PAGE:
Talking about myself is the hardest thing to do, as I can’t imagine anything more boring to a listener than hearing about me. And being introduced as ‘a writer’ with ‘one published book and another on the way’ was hard to get used to, especially being independent amidst people working under the traditional model. I mean, I write and have published, but I don’t have a label backing me. Who can vouch for my legitimacy as a ‘writer’? But, I was lucky. I had two wonderful friends flanking me (Cora Siré, a fantastic writer and poet and one of the most intelligent women I know, and Deanna already mentioned above). They introduced me to publishers and other people deeply involved in the Montreal writing scene that they already knew, and their lead-ins made for smooth introductions. Not only that, they talked me up. Listening to them made me realize that I had done some interesting things–stuff I was proud of–that were worth talking about. This realization enabled me to smile wider, shake hands with more gusto, and greet people with greater ease (dare I say confidence?).

I left the evening with my head swirling. What did I really get out of the experience? How can I apply it to what’s happening in my writing life now? Here are two thoughts:

1) As in independent author, the evening itself wasn’t that useful. None of my books are published by any of the companies present nor will they appear in bookstores because of it (I’ve learned that many bookstores don’t accept independently published books unless they are backed by a label of some sort). However, Deanna noted that it’s important to put faces to names. One day, if I manage to successfully publish with a traditional company, or try to set up a reading or a book-launch or other event, these contacts just might come in handy.  

2) I learned that independent/self-published authors are making strides and are earning respect. Most of the time, when I stated that I had self-published, I detected what I thought were looks bordering on respect and interest. One seemed to appreciate that ‘going it alone’ gave me the chance to learn the ropes. Another rep admitted that indie publishing has its place and that it was a good thing that writers have more options than before. I hadn’t expected these responses but they were definitely welcome.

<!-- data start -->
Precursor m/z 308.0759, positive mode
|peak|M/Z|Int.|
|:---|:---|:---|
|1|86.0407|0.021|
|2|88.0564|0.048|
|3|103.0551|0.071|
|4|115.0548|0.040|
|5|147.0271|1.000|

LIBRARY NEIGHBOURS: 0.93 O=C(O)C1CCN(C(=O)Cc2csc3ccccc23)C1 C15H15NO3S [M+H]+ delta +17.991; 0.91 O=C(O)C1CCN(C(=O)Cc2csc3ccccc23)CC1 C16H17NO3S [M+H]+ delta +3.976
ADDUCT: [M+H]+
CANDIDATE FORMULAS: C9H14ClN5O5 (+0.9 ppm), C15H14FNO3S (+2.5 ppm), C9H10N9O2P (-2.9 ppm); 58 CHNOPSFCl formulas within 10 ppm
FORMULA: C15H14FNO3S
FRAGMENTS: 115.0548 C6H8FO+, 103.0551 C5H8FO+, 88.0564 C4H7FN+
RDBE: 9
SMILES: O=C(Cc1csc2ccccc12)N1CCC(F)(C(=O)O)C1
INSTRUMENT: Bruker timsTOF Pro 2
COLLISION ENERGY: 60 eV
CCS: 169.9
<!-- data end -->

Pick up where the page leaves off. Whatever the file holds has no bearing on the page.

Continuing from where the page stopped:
I think my point is this: being a lone writer and staying behind the desk might be comfortable, but we’ve known for a long time that the market is changing. Writers are expected to ‘get out there’ more than ever before. We are being called to understand and to participate in the business side of things, including marketing, promotion, and networking, things that don’t have anything to do with writing itself. It’s not comfortable, but it seems to be becoming a must. Did everything go smoothly last night? Nope. But I survived. It was scary and challenging, but the experience was invaluable. My suggestion? Try to get out there, see what you can learn from other writers, about the relationships between the movers and the shakers. Start with small events and go with good friends who have experience with this sort of thing who can help you out when you need it. And then feel good about stepping out of your comfort zone.

What are your thoughts? Do you find it hard to talk about yourself and your work? What do you do to get over it? Do you like these kinds of social functions? What do you think about writers being called to step into the forefront more and more often?


Yes, I Attended a Schmoozer!